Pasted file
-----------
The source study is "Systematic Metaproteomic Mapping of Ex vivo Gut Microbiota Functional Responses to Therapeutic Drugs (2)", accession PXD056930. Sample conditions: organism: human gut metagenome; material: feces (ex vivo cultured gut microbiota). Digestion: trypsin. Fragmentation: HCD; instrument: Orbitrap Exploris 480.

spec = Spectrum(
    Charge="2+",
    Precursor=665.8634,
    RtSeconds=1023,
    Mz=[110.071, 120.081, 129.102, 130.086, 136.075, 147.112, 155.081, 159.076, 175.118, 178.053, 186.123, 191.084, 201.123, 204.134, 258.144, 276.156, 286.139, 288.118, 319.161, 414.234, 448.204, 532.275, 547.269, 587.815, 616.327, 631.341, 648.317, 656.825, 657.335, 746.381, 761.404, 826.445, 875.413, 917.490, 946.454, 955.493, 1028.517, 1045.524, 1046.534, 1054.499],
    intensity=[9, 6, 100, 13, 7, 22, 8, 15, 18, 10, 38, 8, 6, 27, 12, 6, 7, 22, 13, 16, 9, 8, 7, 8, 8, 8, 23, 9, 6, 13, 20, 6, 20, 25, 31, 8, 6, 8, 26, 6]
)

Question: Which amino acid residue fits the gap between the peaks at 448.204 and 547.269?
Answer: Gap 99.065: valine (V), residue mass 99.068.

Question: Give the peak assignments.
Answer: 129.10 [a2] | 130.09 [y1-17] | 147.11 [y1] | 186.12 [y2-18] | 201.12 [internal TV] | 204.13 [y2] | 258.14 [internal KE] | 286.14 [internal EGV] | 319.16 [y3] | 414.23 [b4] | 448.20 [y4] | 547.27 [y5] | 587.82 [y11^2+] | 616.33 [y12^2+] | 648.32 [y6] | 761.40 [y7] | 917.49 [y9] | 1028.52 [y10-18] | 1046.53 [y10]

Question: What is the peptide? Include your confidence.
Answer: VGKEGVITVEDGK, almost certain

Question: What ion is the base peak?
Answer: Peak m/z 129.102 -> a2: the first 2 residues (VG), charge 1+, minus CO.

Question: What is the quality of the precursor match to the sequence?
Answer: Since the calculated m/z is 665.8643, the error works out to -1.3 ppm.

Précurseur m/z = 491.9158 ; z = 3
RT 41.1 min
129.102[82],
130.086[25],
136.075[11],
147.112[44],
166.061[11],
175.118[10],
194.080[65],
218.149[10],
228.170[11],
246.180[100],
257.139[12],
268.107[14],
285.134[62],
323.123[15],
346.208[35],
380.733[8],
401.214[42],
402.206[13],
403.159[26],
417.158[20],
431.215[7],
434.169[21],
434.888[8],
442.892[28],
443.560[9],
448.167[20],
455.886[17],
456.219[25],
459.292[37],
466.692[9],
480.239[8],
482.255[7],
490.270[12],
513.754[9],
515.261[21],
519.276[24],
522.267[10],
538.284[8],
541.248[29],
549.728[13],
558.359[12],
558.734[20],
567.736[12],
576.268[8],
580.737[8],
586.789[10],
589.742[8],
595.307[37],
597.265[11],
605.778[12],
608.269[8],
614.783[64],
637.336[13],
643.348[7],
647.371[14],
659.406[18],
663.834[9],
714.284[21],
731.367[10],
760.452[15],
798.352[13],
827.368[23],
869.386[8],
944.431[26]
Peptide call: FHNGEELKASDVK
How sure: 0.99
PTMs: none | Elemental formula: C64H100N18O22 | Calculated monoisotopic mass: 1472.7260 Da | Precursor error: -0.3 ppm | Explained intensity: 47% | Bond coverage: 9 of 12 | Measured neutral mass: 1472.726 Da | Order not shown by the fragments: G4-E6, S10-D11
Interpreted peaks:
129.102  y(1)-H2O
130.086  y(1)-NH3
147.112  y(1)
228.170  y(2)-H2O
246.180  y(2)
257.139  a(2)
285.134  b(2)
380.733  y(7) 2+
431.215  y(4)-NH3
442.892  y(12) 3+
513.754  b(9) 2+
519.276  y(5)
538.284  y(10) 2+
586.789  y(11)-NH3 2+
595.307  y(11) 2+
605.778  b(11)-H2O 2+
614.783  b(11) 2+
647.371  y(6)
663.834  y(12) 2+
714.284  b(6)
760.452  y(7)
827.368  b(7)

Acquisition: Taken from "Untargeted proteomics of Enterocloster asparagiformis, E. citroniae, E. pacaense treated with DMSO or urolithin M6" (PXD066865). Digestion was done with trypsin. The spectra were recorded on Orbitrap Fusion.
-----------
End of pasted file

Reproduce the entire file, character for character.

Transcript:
The source study is "Systematic Metaproteomic Mapping of Ex vivo Gut Microbiota Functional Responses to Therapeutic Drugs (2)", accession PXD056930. Sample conditions: organism: human gut metagenome; material: feces (ex vivo cultured gut microbiota). Digestion: trypsin. Fragmentation: HCD; instrument: Orbitrap Exploris 480.

spec = Spectrum(
    Charge="2+",
    Precursor=665.8634,
    RtSeconds=1023,
    Mz=[110.071, 120.081, 129.102, 130.086, 136.075, 147.112, 155.081, 159.076, 175.118, 178.053, 186.123, 191.084, 201.123, 204.134, 258.144, 276.156, 286.139, 288.118, 319.161, 414.234, 448.204, 532.275, 547.269, 587.815, 616.327, 631.341, 648.317, 656.825, 657.335, 746.381, 761.404, 826.445, 875.413, 917.490, 946.454, 955.493, 1028.517, 1045.524, 1046.534, 1054.499],
    intensity=[9, 6, 100, 13, 7, 22, 8, 15, 18, 10, 38, 8, 6, 27, 12, 6, 7, 22, 13, 16, 9, 8, 7, 8, 8, 8, 23, 9, 6, 13, 20, 6, 20, 25, 31, 8, 6, 8, 26, 6]
)

Question: Which amino acid residue fits the gap between the peaks at 448.204 and 547.269?
Answer: Gap 99.065: valine (V), residue mass 99.068.

Question: Give the peak assignments.
Answer: 129.10 [a2] | 130.09 [y1-17] | 147.11 [y1] | 186.12 [y2-18] | 201.12 [internal TV] | 204.13 [y2] | 258.14 [internal KE] | 286.14 [internal EGV] | 319.16 [y3] | 414.23 [b4] | 448.20 [y4] | 547.27 [y5] | 587.82 [y11^2+] | 616.33 [y12^2+] | 648.32 [y6] | 761.40 [y7] | 917.49 [y9] | 1028.52 [y10-18] | 1046.53 [y10]

Question: What is the peptide? Include your confidence.
Answer: VGKEGVITVEDGK, almost certain

Question: What ion is the base peak?
Answer: Peak m/z 129.102 -> a2: the first 2 residues (VG), charge 1+, minus CO.

Question: What is the quality of the precursor match to the sequence?
Answer: Since the calculated m/z is 665.8643, the error works out to -1.3 ppm.

Précurseur m/z = 491.9158 ; z = 3
RT 41.1 min
129.102[82],
130.086[25],
136.075[11],
147.112[44],
166.061[11],
175.118[10],
194.080[65],
218.149[10],
228.170[11],
246.180[100],
257.139[12],
268.107[14],
285.134[62],
323.123[15],
346.208[35],
380.733[8],
401.214[42],
402.206[13],
403.159[26],
417.158[20],
431.215[7],
434.169[21],
434.888[8],
442.892[28],
443.560[9],
448.167[20],
455.886[17],
456.219[25],
459.292[37],
466.692[9],
480.239[8],
482.255[7],
490.270[12],
513.754[9],
515.261[21],
519.276[24],
522.267[10],
538.284[8],
541.248[29],
549.728[13],
558.359[12],
558.734[20],
567.736[12],
576.268[8],
580.737[8],
586.789[10],
589.742[8],
595.307[37],
597.265[11],
605.778[12],
608.269[8],
614.783[64],
637.336[13],
643.348[7],
647.371[14],
659.406[18],
663.834[9],
714.284[21],
731.367[10],
760.452[15],
798.352[13],
827.368[23],
869.386[8],
944.431[26]
Peptide call: FHNGEELKASDVK
How sure: 0.99
PTMs: none | Elemental formula: C64H100N18O22 | Calculated monoisotopic mass: 1472.7260 Da | Precursor error: -0.3 ppm | Explained intensity: 47% | Bond coverage: 9 of 12 | Measured neutral mass: 1472.726 Da | Order not shown by the fragments: G4-E6, S10-D11
Interpreted peaks:
129.102  y(1)-H2O
130.086  y(1)-NH3
147.112  y(1)
228.170  y(2)-H2O
246.180  y(2)
257.139  a(2)
285.134  b(2)
380.733  y(7) 2+
431.215  y(4)-NH3
442.892  y(12) 3+
513.754  b(9) 2+
519.276  y(5)
538.284  y(10) 2+
586.789  y(11)-NH3 2+
595.307  y(11) 2+
605.778  b(11)-H2O 2+
614.783  b(11) 2+
647.371  y(6)
663.834  y(12) 2+
714.284  b(6)
760.452  y(7)
827.368  b(7)

Acquisition: Taken from "Untargeted proteomics of Enterocloster asparagiformis, E. citroniae, E. pacaense treated with DMSO or urolithin M6" (PXD066865). Digestion was done with trypsin. The spectra were recorded on Orbitrap Fusion.